Spygate Aftermath – Off the Field

Michael Holley states that he thought he knew Bill Belichick very well from having covered the team. But after winning three Super Bowls there was “a different Bill.” Holley states Belichick felt rules no longer applied to him and he did not like being called out.

Headlines showed that the word most often used to describe Belichick had changed from “genius” to “arrogant.”

The NFL destroyed the tapes and punished the Patriots, and everyone was looking to move on from the scandal ASAP.

New England gets caught cheating because the head coach of the Jets at the time was former Patriots assistant Eric Mangini. Scott Pioli discussed how Belichick was left with a feeling of betrayal. His reputation had been tarnished by somebody he had mentored and was close to. Pioli explained how Belichick changed following the scandal, distancing himself from even those he had been close to.

Eric Mangini was not interviewed in this episode. It is unclear if he was asked to participate.

Spygate Aftermatch – On the Field

Bill Belichick seemed unhappy about his reputation taking such a hit (despite Robert Kraft’s apparent best efforts) from the Spygate scandal. He took it out on the Patriots opponents in 2007. He had Tom Brady and Randy Moss on his team. And if there was an opportunity to run up the score, Belichick jumped at the chance.

There were highlights of Brady-to-Moss touchdowns and New England piling on Miami and other opponents.

Tedy Bruschi asks his teammates in a postgame locker room celebration, “How do we feel about playing for Coach Belichick?” and everyone screams their approval. Bruschi talks about the variety of emotions the players felt, but ultimately it was about sticking together and supporting their coach.

New England finished the regular season 16-0. They advanced to the Super Bowl to play the New York Giants.

That season Tom Brady won the NFL MVP and set the record for most touchdown passes in a season. Randy Moss set the record for most touchdown receptions in a season. But most of these incredible accomplishments were glossed over. The 2007 season leading up to Super Bowl 42 was just a montage of touchdowns and other highlights meshed into one middle finger to the rest of the NFL.

Super Bowl 42

This episode culminates in the undefeated New England Patriots playing the New York Giants in Super Bowl 42. Spoiler alert: the Patriots lost 17-14.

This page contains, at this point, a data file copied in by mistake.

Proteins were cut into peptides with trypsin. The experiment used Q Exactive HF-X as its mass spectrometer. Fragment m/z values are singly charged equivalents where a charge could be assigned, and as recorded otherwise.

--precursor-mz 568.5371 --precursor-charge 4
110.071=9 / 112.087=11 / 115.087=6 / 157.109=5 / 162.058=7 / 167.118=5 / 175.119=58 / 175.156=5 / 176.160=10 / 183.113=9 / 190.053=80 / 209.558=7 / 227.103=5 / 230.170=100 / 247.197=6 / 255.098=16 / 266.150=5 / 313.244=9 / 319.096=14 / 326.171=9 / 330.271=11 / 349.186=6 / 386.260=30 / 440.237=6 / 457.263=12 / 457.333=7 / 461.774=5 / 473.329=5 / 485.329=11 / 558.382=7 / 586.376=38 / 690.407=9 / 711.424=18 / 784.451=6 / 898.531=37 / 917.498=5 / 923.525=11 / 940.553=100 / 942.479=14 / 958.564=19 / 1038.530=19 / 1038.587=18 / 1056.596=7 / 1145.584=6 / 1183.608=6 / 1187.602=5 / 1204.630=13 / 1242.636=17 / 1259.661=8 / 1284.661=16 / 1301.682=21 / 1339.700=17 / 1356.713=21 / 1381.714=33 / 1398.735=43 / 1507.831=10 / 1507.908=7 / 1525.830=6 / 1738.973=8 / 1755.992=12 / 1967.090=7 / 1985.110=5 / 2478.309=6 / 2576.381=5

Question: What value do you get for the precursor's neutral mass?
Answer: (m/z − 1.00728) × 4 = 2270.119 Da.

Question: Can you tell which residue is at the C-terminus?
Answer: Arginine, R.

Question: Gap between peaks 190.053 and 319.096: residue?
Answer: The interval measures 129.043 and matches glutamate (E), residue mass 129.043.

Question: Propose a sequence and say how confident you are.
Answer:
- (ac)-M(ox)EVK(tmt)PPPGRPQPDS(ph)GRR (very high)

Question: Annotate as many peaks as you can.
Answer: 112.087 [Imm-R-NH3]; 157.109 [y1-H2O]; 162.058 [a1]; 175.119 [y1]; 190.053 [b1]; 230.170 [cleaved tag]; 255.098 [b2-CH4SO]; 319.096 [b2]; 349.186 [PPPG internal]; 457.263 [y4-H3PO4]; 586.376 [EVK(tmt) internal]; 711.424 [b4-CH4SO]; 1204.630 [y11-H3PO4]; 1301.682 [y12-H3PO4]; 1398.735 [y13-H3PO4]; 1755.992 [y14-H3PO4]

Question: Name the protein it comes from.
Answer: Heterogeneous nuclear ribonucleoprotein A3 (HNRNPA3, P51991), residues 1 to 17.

A controversy involving Tom Brady being injured gets attention leading up to the game. The paparazzi hounded Brady in New York City, where he was dating supermodel, and the future Mrs. Brady, Giselle Bundchen. They photograph Brady wearing a protective boot. This is said to be a precaution from an injury in the AFC Championship and Brady will be ready to play in the Super Bowl. Just the same, it becomes a story leading up to the Super Bowl. And pre-Super Bowl stories are distractions.

The Patriots are now villains. This is a stark contrast to “American’s team” from Super Bowl 36. They are cheating bullies. Tom Brady is described as their “pretty boy” quarterback. David has become Goliath.

Two plays garner the focus of the Super Bowl. One is the infamous (or famous) “helmet catch” by New York Giants wide receiver David Tyree. The other is the last pass of the game, which falls incomplete, intended for Randy Moss.

Tyree’s catch lives on forever. It is now part of Super Bowl legend. The incomplete pass to Moss was huge because it was the final play of the game for New England’s offense, though it was not one many seem to remember. Two huge plays that received far less focus (i.e. none) were Belichick’s decision to pass up a field goal attempt for Stephen Gostkowski in the third quarter, and a potential interception dropped by Asante Samuel.

Episode 4 Review: 6/10

This Dynasty devotes Episode 4 strictly to the Spygate sage and the 2007 New England Patriots season. That team, without a doubt, is the greatest in NFL history not to win a Super Bowl. After multiple episodes chronicling the Patritots’ rise to become Super Bowl champions, and then a dynasty, it all comes crashing down in Episode 4.

A key ingredient absent here is joy. From the New England Patriots perspective, there was tremendous enjoyment that season before the final game. New England finished the regular season with the first 16-0 record in league history. They dominated. The Patriots had nine All-Pros, five first-team and four second-team. Those nine (Tom Bradhy, Randy Moss, Wes Welker, Matt Light, Logan Mankins, Dan Koppen, Vince Wilfork, Mike Vrabel, and Asante Samuel) all had special seasons. The episode captures very little of that excellence.

The docuseries reduced the 2007 season to the New England Patriots trading for Randy Moss, Eric Mangini becoming a rat, Bill Belichick turning into a villain (despite Robert Kraft’s supposed support), New England bullying the rest of the NFL, Tom Brady dating Giselle, and ultimately a David in the form of the New York Giants knocking off Goliath in Super Bowl 42 on David Tyree’s “helmet catch.”.

Having lived through all of this, and following it closely, the New England Patriots 2007 season was so much more that Episode 4 makes it appear.